Good and Bad Power
Letting Go of Power
Thursday, August 12, 2021
In her book The Wisdom Jesus, Cynthia Bourgeault describes how Jesus modeled the path of kenosis. Taken from the Greek word in Paul’s letter to the Philippians (2:5–9), it means to “let go” or “to empty oneself.” In Jesus, this self-emptying pattern revealed itself as “not love stored up but love utterly poured out.”  Episcopal priest and author Stephanie Spellers writes about how Christians in the United States can practice “kenosis” for the common good.
Jesus’s life on earth was a purely kenotic, downwardly mobile path. . . . Jesus could have been a prince on a throne, holding power, riches, and every kind of privilege. Instead, he denied it. He let it go. . . . He consciously chose a path that assured suffering, humiliation, desolation, and finally death on a cross. In response, God lifted him up and gave him glory.
None of this was an accident or coincidence. Jesus entered as he did, where he did, doing what he did, because God needed us to finally comprehend the truth: God is not a sky king who heads an empire; God is the love that gives itself away for the sake of more love. Jesus could only communicate that point by standing outside the power structures and inviting disciples to join him and discover new life with him on the margins. . . .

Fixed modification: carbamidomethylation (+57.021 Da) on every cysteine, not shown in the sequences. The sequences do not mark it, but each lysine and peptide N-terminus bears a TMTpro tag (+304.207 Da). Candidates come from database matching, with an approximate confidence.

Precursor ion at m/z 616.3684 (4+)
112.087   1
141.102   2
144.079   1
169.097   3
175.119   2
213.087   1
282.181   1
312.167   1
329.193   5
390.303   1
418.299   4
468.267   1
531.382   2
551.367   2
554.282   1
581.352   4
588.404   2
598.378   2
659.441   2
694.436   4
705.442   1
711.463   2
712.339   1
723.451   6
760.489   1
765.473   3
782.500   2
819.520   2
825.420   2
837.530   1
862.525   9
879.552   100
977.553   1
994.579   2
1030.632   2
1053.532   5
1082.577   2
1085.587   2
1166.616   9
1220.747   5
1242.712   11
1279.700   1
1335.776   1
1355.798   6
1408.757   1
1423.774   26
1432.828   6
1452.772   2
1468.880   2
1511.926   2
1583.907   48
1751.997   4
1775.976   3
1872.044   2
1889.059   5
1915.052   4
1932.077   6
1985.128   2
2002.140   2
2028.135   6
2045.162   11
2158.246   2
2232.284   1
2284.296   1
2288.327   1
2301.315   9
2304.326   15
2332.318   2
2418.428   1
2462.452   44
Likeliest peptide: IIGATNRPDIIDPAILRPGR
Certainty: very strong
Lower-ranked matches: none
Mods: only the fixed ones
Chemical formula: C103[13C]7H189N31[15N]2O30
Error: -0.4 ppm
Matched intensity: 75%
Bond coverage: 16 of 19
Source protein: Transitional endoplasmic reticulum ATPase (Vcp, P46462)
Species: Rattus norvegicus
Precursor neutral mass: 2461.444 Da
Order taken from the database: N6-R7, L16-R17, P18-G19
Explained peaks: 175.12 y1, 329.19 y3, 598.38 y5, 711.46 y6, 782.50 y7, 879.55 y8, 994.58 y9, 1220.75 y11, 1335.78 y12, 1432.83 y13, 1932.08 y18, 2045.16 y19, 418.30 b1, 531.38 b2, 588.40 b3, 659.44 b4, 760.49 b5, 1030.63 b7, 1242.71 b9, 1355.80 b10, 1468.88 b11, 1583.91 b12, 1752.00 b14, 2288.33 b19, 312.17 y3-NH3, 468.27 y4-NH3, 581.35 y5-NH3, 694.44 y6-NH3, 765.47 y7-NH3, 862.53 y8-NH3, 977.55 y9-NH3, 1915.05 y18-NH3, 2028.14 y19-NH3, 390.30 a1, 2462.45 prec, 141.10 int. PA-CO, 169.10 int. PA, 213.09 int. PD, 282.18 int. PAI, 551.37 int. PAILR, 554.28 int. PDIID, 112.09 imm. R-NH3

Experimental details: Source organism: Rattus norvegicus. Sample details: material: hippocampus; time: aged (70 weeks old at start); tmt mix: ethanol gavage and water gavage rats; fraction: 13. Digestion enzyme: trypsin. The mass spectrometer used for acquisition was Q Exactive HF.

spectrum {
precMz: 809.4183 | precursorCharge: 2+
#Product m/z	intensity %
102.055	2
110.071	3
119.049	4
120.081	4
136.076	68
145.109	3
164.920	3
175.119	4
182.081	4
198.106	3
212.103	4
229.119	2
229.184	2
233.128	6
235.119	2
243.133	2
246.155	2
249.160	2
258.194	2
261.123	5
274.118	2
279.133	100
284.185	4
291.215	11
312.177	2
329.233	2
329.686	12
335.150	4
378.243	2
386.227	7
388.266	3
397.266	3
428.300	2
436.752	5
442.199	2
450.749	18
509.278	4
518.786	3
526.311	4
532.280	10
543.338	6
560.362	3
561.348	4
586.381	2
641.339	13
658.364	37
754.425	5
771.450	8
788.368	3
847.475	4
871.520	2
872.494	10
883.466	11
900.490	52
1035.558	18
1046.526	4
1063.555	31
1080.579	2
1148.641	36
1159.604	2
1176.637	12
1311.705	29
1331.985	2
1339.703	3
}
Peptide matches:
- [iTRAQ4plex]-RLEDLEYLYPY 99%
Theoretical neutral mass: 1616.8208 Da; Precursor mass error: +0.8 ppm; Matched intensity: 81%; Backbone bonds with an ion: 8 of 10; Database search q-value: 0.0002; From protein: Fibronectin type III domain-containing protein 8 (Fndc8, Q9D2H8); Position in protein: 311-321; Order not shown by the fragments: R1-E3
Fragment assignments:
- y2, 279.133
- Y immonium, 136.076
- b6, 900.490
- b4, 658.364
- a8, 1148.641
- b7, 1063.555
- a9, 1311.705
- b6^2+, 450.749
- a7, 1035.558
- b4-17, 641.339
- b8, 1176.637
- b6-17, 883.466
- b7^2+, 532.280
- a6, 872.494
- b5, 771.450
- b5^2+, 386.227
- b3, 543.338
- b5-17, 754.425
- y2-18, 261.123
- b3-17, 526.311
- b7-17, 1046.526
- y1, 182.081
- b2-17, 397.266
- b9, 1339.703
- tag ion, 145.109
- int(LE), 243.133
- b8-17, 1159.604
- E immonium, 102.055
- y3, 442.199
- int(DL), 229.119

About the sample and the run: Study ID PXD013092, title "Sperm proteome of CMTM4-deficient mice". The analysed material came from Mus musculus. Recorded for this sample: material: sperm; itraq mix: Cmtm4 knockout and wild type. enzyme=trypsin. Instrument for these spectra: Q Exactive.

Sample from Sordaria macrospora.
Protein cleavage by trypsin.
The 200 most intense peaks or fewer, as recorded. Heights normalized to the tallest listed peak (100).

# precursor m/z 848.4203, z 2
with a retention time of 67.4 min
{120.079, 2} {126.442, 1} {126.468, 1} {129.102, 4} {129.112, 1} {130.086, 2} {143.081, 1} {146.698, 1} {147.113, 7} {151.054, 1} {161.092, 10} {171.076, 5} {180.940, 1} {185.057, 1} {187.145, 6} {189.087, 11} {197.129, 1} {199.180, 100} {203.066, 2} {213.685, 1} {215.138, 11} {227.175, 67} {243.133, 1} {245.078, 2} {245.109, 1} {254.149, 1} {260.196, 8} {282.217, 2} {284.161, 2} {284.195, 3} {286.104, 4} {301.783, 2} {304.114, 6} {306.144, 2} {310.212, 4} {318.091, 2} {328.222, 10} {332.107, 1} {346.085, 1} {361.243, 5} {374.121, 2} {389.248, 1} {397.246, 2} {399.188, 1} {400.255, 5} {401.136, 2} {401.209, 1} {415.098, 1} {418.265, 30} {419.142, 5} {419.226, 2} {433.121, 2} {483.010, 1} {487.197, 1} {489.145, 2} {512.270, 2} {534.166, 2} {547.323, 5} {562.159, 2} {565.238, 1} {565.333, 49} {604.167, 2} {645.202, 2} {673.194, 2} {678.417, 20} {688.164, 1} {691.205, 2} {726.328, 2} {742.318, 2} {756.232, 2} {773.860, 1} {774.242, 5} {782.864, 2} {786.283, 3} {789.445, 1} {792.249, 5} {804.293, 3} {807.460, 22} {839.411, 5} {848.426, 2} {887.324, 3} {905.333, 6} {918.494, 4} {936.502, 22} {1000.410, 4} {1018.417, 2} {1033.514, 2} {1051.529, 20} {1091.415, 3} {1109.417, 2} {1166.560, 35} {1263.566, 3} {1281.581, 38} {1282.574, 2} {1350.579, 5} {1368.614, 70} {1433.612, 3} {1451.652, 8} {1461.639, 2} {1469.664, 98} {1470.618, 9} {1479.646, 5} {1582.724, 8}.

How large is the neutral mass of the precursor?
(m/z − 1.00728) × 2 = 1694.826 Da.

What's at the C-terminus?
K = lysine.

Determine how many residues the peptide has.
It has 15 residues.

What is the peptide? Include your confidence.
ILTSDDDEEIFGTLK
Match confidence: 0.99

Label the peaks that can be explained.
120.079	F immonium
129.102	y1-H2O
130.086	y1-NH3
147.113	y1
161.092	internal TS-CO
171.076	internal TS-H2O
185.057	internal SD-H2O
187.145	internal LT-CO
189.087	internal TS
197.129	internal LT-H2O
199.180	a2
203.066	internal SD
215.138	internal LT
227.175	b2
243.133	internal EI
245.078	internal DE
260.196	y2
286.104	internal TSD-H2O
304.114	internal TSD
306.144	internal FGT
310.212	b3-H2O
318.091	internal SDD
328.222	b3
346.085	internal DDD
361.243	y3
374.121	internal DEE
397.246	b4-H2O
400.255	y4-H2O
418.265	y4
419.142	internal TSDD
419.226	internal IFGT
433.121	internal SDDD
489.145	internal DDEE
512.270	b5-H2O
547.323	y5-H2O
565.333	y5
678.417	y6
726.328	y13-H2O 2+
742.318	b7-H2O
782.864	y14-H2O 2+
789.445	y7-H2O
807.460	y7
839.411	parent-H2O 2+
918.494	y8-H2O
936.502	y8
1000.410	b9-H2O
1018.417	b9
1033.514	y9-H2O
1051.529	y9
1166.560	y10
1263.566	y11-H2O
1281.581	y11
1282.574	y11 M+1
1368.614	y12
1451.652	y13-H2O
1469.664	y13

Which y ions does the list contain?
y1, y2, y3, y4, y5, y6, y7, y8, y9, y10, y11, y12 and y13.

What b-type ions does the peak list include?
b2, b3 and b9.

In Jesus, God shows us what it looks like to be this vulnerable, humble, and self-giving. In him, we see one who did not run from the things that broke his heart, nor did he first calculate what he could gain from a situation. Jesus sought instead to give away his life, so he and others might flourish as God intends. . . .
God invites us into a covenant, where by the power of the Spirit we can choose to allow our hearts to break, and then take the pieces—our lives, our goods, our love, and our privileges—and share it all like a broken loaf of communion bread.
Granted, this is a very non-American way of being. Think of the phrases that shape our national identity. We assert our “right” to “life, liberty, and the pursuit of happiness,” which means we are free—and even expected—to organize our lives around our own individual desires. So much of our American story consists of groups of people protecting themselves and what’s theirs, with a gun or a flag or the cloak of racial, class, or gender privilege.
Jesus’s story is exactly the opposite. In this moment, as we reckon with the limits and consequences of self-centrism, domination systems, and the church’s capitulation to empire, we could lean into the Jesus way. We could reclaim kenosis, or perhaps claim it for the first time. . . . When you take something you possess—your bread and power, your abilities and identities, your comfort and control, your treasured structures and even life itself—and release your attachment to it and make it useful to God’s movement, you are practicing kenosis.
 Cynthia Bourgeault, The Wisdom Jesus: Transforming Heart and Mind—a New Perspective on Christ and His Message (Shambhala: 2008), 70.
Stephanie Spellers, The Church Cracked Open: Disruption, Decline, and New Hope for Beloved Community (Church Publishing Incorporated: 2021), 91, 93, 94–95, 93.
Story from Our Community:
How fortunate I have been to find Fr. Rohr’s meditations. For too many years I felt alone in my belief system, only to find I was one of many! Rohr and the CAC provide the words necessary for my continuing journey. Without fear, I express these deep beliefs with others in a nonconfrontational manner. I am finding so many of my fellow Baby Boomers open to new thoughts—millennials are even more willing to hear and learn. God’s great inner peace to all. —Pamela W.